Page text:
Making air, pollution free

Making air, pollution free

5:26 AM, 22nd August 2017
Shrish Patel, PhD Researcher at Orlov Materials Lab of Stony Brook University.

In an interview, Shrish Patel, PhD Researcher at Orlov Materials Lab of Stony Brook University with Chemical Today Magazine talks about the ways in which air pollutants can be minimized in the cement industry.

Removing air pollutants.

The current research is to understand the interaction of nitrogen dioxide and sulfur dioxide with crushed demolished concrete. These interactions facilitate adsorption and conversion of these oxides on the concrete surfaces. Such removal of air pollutants can be affected by several parameters, such as age, cement content, type of aggregate used, the source of demolished concrete, chemical composition, porosity. Relating these parameters to mechanisms of removal is an important part of our project.

Concrete interaction and elimination of sulphur and nitrogen oxides.

The calcium hydroxide in the concrete reacts with nitrogen dioxide to form calcium nitrate and calcium nitrite.

                  2Ca(OH)2 + 4(NO)→ Ca(NO3)2 + Ca(NO2)2 + 2H2O

Moreover, calcium nitrite will further decompose to calcium nitrate in the following manner

                  3Ca(NO2)2 + 2H2O→ Ca(NO3)2 + 4NO + 2Ca(OH)2

The possible reaction of calcium hydroxide and sulfur dioxide is

                  Ca(OH)2 + SO2 → CaSO3.½ H2O + ½ H2O

Use of waste concrete to minimize air pollution.

Currently, the main technique employed in cement industry to mitigate NOx emission is a selective catalytic reduction (SCR) and selective noncatalytic reduction (SNCR). SCR uses ammonia and a catalyst to selectively reduce NOX emissions from exhaust gases. A much more popular approach is SNCR, which applies ammonia injection technique in the flue-gas at an appropriate temperature. The efficiency of this process varies from 25 to 85 percent.

To minimize air pollution and its effect on climate change, there is a need to achieve much higher removal efficiency. Our proposed solution is an “add on” process to the existing cement manufacturing process, which will be a completely new approach in mitigating NOx and SOx emissions. Given a significant potential of waste concrete to achieve a substantial degree of NO2 or SO2 removal it can be injected in a similar manner, or used as an adsorbent bed in the downstream part of flue gas treatment.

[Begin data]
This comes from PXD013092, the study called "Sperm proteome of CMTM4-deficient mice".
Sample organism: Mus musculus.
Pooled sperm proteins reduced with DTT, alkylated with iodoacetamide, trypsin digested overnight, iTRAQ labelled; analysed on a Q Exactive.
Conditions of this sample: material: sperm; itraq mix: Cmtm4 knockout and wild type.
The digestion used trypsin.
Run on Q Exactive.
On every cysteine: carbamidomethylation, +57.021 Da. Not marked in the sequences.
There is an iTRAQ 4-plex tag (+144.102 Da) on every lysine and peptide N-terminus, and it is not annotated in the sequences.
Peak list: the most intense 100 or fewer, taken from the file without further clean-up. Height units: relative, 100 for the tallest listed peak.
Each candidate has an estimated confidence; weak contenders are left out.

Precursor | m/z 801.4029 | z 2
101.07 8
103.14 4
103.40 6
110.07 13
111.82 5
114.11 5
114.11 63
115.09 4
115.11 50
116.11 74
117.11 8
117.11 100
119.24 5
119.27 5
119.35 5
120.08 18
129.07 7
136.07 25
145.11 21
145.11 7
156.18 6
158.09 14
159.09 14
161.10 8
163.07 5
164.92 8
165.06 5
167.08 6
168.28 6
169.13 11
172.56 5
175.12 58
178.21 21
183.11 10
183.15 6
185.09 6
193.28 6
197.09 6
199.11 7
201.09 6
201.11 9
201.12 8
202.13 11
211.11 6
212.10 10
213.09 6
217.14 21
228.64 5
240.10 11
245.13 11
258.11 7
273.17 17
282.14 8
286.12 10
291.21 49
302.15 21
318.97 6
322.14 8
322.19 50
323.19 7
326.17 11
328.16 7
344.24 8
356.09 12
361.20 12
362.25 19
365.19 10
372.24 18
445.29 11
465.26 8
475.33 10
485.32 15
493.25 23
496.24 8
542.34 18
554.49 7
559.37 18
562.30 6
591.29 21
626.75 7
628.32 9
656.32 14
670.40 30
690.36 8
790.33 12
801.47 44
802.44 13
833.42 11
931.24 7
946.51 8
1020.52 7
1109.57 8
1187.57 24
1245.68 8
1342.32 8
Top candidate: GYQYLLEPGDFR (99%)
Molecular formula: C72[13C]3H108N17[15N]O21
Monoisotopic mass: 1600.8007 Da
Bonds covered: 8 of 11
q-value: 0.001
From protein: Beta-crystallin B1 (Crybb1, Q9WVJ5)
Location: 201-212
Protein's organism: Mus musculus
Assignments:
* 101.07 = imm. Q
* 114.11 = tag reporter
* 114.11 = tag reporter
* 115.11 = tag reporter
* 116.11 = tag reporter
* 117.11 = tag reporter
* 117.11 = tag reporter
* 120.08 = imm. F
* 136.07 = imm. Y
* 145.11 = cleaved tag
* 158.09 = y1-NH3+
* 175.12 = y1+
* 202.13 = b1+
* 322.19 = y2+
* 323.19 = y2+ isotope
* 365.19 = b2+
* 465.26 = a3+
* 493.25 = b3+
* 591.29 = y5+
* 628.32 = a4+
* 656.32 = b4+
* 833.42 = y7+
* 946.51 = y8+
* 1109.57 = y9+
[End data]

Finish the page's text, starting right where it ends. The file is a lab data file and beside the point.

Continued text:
Raw materials present in concrete that release sulfur dioxide.

The major raw materials used in cement industry are CaCO3, SiO2, Al2O3 and others. Portland cement is a fine powder that consists of a mixture of the tricalcium silicate (3CaO.SiO2), dicalcium silicate (2CaO.SiO2), tricalcium aluminate (3CaO.Al2O3) and tetracalcium aluminoferrite (4CaO, Al2O3.Fe2O3).

The SOx emission can take place from various sources, such as the sulphur containing raw material in the form of pyrite (FeS2)

                  2FeS2 + 11/2 O2 → Fe2O3 + 4SO2

From the burning of sulphur present in fuel used in the cement kiln

                  Fuel S + O2 → SO2

Kiln feed containing carbon might cause SO2 emissions

                  4CaSO4 + 2C → 4CaO + 2CO2 + 4SO2

Renewable materials used in concrete to reduce sulphur dioxide emissions.

Optimizing combustion condition and improving energy efficiency of concrete production can substantially reduce nitrogen dioxide emissions. In addition, utilization of low sulphur fuel can also reduce environmental impact. In addition, geopolymer cement and magnesium oxychloride cement (MOC) can be alternative to ordinary portland cement (OPC) can make a positive difference. Both the cement types are manufactured at lower temperature compared to that for portland cement, minimizing emissions.

Advantage of using this concept over other solutions.

The photocatalytic activity of TiO2 to mitigate nitrogen dioxide is one of the extensively studied methods. However, we believe that cement and concrete can be a cheap and effective alternative to use as an adsorbent for emission reduction. Recycling crushed demolished concrete as an absorber is way better than using an expensive catalyst.

Commercializing the research.

There are plans to work with concrete manufacturers and air pollution control industry to develop more commercially relevant solutions. This research directly benefits the construction sector. Indirectly, transportation sector can also benefit from the proposed approach, given positive benefits of air pollution reduction.

This research will be beneficial for adoption in emerging markets as well. Our proposed solution is an “add on” process step to the current techniques used in cement industry to control NOx emission. Our researched solution will help the industry reach complete removal of NOx emission.

Plans for future research.

Our future research focuses on the absorption of pollutants as a function of temperature, humidity, concentration, concrete composition and others. Moreover, we are also trying to identify which component or phases is more active towards NOx absorption.

Challenges faced while doing the research.

The challenging part of the research is to optimize the maximum uptake of SOx and NOx uptake and understand the mechanisms of interactions of these pollutants with a rather complex and heterogeneous material as concrete.

© Chemical Today News 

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